Artist Kiki Smith. From t”The intuitionist,” published November 5, 2006.
Sometimes the slightly out-of-focus image is the one to go with. To me, this image is absolutely alive. It just breathes. And that celestial blue light brings to mind the hues and spirituality of Giotto. Goldin is a defining photographer of our time, who skips back a couple of centuries for her inspiration. — K.R.
Petlyura’s artists’s squat in Moscow. From “Young Russia’s Defiant Decadence,” published July 18, 1993
Gueorgui Pinkhassov says that he doesn’t have a particular intention when he is photographing; he is interested in something he doesn’t know. When he is shooting, he ignores the action and concentrates on the movement and intersection of purely visual elements–line, form, light. “Don’t be afraid to take bad pictures,” he says, “because good pictures are the mistakes of the bad pictures.” In this photograph, there are four separate actions that all weave together: one person lifts a cigarette, one tosses a ball, the dog looks on, and the Lenin-like figure drops the flag to the ground. For Pinkhassov, life is really like a tapestry—he’s never shooting just one thing, there are often several things happening simultaneously. –K.R.
1. The creative industry operates largely by holding ‘creative’ people ransom to their own self-image, precarious sense of self-worth, and fragile – if occasionally out of control ego. We tend to set ourselves impossibly high standards, and are invariably our own toughest critics. Satisfying our own lofty demands is usually a lot harder than appeasing any client, who in my experience tend to have disappointingly low expectations. Most artists and designers I know would rather work all night than turn in a sub-standard job. It is a universal truth that all artists think they a frauds and charlatans, and live in constant fear of being exposed. We believe by working harder than anyone else we can evaded detection. The bean-counters rumbled this centuries ago and have been profitably exploiting this weakness ever since. You don’t have to drive creative folk like most workers. They drive themselves. Just wind ‘em up and let ‘em go.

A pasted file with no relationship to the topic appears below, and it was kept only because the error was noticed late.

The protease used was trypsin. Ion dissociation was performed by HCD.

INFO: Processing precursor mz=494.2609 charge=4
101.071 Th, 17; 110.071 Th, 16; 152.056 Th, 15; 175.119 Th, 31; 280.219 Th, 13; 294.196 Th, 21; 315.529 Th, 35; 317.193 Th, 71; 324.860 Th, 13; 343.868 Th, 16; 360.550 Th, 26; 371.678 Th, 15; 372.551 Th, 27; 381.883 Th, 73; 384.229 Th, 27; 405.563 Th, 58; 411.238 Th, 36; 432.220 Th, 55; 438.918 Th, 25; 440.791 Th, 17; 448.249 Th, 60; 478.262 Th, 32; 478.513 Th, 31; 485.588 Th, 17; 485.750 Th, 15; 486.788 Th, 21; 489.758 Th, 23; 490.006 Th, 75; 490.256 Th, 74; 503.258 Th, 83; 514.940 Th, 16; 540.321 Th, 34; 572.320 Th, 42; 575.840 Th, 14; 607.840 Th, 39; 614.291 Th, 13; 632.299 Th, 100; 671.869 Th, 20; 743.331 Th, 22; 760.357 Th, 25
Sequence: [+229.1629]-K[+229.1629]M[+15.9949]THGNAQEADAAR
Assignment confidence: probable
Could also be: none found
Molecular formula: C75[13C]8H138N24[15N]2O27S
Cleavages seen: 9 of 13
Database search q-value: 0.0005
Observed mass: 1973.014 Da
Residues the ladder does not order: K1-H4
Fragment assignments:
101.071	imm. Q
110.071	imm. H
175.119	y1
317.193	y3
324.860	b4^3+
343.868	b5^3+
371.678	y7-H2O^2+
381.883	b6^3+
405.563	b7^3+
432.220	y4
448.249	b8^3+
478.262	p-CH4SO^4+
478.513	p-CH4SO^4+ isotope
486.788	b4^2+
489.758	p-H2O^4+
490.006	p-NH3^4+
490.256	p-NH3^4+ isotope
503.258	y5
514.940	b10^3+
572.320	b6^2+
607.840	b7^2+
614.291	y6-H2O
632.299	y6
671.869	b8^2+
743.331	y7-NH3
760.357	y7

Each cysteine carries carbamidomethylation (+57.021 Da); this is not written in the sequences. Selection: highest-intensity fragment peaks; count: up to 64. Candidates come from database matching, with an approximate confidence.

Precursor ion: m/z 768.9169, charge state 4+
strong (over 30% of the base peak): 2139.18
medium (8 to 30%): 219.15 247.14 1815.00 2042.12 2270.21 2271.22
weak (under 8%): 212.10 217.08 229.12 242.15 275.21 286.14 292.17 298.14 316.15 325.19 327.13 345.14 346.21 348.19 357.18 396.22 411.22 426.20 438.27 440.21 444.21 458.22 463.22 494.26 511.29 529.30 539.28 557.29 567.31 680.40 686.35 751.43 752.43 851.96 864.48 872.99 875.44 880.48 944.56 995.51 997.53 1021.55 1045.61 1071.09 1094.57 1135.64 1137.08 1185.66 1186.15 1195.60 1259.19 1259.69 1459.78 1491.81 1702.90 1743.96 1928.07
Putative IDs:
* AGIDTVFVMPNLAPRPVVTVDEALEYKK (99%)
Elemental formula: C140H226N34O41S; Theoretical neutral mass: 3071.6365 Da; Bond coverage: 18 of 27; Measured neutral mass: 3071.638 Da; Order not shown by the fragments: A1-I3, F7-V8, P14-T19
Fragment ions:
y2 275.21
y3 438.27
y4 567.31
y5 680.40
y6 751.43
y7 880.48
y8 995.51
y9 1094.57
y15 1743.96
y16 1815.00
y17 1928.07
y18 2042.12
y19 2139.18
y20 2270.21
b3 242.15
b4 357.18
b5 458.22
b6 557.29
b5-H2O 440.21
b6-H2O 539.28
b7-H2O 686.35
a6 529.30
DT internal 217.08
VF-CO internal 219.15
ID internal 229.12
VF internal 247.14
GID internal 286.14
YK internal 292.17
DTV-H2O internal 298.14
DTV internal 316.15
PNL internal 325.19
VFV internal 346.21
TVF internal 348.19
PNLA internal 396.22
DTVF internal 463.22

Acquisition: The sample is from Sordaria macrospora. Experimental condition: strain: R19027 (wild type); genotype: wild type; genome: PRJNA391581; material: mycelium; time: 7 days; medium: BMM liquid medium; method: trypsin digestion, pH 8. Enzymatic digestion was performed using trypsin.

2. Truly creative people tend not to be motivated by money. That’s why so few of us have any. The riches we crave are acknowledgment and appreciation of the ideas that we have and the things that we make. A simple but sincere “That’s quite good.” from someone who’s opinion we respect (usually a fellow artisan) is worth infinitely more than any pay-rise or bonus. Again, our industry masters cleverly exploit this insecurity and vanity by offering glamorous but worthless trinkets and elaborately staged award schemes to keep the artists focused and motivated. Like so many demented magpies we flock around the shiny things and would peck each others eyes out to have more than anyone else. Handing out the odd gold statuette is a whole lot cheaper than dishing out stock certificates or board seats.
3. The compulsion to create is unstoppable. It’s a need that has to be filled. I’ve barely ‘worked’ in any meaningful way for half a year, but every day I find myself driven to ‘make’ something. Take photographs. Draw. Write. Make bad music. It’s just an itch than needs to be scratched. Apart from the occasional severed ear or descent into fecal-eating dementia the creative impulse is mostly little more than a quaint eccentricity. But introduce this mostly benign neurosis into a commercial context.. well that way, my friends lies misery and madness.